Provo Towne Centre opened in 1998 (I wrote a column about it), but the movie theater inside of it didn't come around for about a year after. Note the way I intentionally misspelled words (the same way "Provo Towne Centre" does), and note how I did the same thing in the aforementioned other column. Note that I have no problem recycling old jokes, as long as they still amuse me, and misspelling words is one of my favorite things.
I don't even feel like looking up how many times I've written about people who talk during plays and movies, for lo, the number is many.
The Freddie Prinze Jr. reference is for two reasons. One, I got tired of making fun of Adam Sandler. Two, I was reminded of how stupid Freddie Prinze Jr. is by a fellow named Josh, who was my research assistant/consultant. (He appointed himself to this position, which basically involved saying, "You could write a column about that" anytime something remotely unusual or funny was mentioned. So far, his column ideas have included "What If We Were All Named After Our Favorite Foods?" and "Eric's Mom Feels Guilty Driving Through Convenience Store Parking Lots in Order to Avoid Busy Intersections.") We were in the video store, and Josh pointed out that not only is Freddie Prinze Jr. a terrible actor, but he's also quite lame in the head. ("I like comic books, and now that I have money, I bought a ton of comic books" is what Josh quoted Freddie Prinze Jr. as saying on a talk show.)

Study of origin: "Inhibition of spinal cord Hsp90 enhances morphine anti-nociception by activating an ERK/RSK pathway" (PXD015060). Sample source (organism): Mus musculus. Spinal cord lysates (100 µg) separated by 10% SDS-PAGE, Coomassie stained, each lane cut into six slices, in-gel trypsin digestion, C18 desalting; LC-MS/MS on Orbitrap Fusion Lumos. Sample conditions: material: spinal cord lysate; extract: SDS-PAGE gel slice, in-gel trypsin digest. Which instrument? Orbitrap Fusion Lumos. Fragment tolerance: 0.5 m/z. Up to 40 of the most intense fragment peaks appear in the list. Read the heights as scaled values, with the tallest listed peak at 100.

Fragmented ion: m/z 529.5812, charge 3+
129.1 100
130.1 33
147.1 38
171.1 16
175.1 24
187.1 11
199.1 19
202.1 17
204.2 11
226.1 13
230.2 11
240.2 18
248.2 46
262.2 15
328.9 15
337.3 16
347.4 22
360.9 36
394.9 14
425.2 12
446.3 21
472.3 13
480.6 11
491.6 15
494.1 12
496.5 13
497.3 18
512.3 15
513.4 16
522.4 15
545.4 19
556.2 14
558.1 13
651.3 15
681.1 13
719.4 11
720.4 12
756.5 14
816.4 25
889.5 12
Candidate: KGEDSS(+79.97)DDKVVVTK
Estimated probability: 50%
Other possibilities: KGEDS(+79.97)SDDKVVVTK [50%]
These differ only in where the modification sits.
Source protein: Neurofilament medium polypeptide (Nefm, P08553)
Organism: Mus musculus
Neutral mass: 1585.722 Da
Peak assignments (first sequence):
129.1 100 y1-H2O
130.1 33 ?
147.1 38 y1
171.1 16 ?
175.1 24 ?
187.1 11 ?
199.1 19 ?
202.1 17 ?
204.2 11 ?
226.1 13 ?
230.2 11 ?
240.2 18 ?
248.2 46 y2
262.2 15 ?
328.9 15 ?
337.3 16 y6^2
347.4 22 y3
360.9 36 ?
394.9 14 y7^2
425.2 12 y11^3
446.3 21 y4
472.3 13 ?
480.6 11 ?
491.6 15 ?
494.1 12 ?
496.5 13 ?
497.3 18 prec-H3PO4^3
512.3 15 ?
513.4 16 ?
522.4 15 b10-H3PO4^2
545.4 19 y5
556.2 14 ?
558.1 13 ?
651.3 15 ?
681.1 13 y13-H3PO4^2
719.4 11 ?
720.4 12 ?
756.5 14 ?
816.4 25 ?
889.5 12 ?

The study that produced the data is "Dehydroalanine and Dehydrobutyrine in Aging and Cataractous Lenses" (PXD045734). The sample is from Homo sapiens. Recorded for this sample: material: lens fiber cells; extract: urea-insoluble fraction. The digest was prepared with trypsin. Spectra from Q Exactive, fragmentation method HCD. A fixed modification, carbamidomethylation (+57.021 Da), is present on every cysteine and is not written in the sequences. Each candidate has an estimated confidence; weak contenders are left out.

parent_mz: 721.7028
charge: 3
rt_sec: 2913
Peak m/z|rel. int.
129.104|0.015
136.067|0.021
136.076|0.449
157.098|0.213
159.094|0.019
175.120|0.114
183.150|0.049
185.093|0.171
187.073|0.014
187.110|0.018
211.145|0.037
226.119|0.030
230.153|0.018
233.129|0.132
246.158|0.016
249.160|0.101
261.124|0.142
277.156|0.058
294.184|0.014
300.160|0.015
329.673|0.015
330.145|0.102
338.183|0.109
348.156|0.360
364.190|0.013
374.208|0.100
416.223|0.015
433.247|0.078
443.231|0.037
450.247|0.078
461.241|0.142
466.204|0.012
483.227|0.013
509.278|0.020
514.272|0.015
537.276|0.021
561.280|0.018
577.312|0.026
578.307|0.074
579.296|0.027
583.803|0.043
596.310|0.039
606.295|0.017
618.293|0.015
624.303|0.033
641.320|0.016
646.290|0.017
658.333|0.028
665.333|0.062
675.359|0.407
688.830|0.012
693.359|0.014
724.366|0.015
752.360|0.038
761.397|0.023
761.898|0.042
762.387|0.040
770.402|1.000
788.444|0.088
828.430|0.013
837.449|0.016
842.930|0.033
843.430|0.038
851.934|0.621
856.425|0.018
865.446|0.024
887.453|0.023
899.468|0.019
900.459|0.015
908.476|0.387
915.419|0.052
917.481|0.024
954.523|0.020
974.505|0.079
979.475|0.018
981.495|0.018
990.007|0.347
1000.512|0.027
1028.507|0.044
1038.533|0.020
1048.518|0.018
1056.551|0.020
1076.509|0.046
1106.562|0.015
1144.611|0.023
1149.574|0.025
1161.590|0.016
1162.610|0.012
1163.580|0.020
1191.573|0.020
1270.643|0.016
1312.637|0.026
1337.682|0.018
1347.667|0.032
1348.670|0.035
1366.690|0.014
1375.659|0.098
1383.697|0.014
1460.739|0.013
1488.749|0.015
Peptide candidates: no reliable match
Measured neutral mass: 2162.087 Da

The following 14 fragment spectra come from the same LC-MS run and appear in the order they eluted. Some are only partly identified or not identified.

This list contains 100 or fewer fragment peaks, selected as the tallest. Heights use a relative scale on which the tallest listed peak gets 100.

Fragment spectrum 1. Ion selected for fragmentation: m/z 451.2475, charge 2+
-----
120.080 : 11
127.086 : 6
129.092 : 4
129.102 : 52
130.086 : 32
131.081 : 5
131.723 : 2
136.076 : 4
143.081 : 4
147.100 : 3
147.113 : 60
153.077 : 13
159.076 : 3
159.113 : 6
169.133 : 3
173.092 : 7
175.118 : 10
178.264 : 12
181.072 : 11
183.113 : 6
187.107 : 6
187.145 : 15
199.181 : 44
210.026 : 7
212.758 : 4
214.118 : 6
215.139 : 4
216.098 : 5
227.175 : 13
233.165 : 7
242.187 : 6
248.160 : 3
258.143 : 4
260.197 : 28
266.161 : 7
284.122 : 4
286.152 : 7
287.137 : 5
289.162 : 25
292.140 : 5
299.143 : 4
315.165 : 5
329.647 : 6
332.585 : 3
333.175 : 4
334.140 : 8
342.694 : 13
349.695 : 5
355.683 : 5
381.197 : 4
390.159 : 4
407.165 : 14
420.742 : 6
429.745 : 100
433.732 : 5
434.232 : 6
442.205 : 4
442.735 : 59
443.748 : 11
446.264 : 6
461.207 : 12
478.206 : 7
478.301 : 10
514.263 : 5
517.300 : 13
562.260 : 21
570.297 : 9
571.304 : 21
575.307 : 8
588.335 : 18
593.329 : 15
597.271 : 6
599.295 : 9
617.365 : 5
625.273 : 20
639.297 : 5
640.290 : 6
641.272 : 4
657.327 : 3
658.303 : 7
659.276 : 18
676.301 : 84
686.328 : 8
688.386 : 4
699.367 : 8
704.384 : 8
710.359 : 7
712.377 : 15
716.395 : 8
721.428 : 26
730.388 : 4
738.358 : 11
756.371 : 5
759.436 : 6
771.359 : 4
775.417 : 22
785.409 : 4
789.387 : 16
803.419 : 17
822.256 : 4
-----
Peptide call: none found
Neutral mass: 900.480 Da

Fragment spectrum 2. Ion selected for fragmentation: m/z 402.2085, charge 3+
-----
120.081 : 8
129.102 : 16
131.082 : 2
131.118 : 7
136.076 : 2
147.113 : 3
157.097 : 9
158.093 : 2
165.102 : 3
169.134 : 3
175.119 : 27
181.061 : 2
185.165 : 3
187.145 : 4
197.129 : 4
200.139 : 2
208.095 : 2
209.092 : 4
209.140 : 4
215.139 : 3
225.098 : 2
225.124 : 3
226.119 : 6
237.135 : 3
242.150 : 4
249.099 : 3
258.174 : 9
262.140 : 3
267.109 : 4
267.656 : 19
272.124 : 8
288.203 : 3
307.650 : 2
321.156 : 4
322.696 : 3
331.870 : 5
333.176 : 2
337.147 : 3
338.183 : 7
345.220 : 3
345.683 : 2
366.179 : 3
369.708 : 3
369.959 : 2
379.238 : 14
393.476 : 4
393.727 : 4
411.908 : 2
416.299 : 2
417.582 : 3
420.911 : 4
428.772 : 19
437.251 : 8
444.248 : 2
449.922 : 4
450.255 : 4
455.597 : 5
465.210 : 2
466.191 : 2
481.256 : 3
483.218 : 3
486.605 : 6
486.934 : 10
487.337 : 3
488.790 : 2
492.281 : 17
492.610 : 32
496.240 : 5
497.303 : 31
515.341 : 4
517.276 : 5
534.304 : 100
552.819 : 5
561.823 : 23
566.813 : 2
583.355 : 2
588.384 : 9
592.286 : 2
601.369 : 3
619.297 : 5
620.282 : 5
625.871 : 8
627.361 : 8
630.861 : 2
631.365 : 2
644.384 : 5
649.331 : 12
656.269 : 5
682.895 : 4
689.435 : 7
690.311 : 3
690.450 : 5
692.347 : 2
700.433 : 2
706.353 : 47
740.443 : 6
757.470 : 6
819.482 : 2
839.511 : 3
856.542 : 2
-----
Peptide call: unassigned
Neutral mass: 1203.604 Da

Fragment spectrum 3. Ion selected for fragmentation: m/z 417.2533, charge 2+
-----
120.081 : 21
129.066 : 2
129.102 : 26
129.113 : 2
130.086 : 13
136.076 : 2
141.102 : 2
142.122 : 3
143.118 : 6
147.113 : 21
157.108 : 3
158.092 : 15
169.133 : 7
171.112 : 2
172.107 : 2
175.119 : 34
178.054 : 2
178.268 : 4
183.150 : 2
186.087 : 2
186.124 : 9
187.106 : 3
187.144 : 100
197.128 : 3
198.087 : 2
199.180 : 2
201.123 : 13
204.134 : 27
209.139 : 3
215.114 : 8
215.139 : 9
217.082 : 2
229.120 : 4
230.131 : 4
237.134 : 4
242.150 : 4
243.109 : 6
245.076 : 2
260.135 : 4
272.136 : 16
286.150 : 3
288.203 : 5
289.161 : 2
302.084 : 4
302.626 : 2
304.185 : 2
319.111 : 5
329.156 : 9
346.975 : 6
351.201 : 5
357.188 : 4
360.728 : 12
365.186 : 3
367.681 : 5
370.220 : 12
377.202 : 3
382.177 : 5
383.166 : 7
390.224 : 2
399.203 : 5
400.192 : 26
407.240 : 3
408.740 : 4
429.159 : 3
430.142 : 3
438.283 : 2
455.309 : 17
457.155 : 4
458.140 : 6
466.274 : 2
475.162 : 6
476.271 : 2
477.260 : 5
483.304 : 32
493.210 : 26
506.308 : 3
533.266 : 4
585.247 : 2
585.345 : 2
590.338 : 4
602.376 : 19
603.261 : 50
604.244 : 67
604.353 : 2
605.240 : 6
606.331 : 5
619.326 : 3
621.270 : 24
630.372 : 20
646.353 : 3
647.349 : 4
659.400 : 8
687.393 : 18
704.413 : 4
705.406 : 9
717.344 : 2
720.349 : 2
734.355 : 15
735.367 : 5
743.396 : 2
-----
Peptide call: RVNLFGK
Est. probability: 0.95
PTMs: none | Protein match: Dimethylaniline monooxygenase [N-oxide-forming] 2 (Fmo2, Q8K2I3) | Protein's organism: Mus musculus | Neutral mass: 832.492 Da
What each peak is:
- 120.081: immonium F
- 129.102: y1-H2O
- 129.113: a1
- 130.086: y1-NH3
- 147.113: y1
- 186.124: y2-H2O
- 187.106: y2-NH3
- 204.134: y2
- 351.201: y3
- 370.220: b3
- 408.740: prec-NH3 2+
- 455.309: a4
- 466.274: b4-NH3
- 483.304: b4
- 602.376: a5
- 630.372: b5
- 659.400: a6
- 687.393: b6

Oh, I almost forgot: When I went to see this movie, it was sold out. But there was also a 10:15 p.m. showing of "Gladiator," so I bought a ticket to that, then went to see "Mission: Impossible 2" instead. I got there just as it was starting and found a seat and everything. (Not a good one, obviously, but a seat, anyway.) The people who showed up 10 minutes late and couldn't find seats, well, that's their fault for showing up late. They deserve to sit in the aisle. (I've always been amazed by groups who show up late for big movies and then wonder why they can't find eight seats all together. Get there on time, people! I mean, come on.)
It occurs to me that this commentary is now almost as long as the column. The odd thing is, I enjoyed writing it just about as much as I enjoyed writing the column. Clearly, another vacation is in order.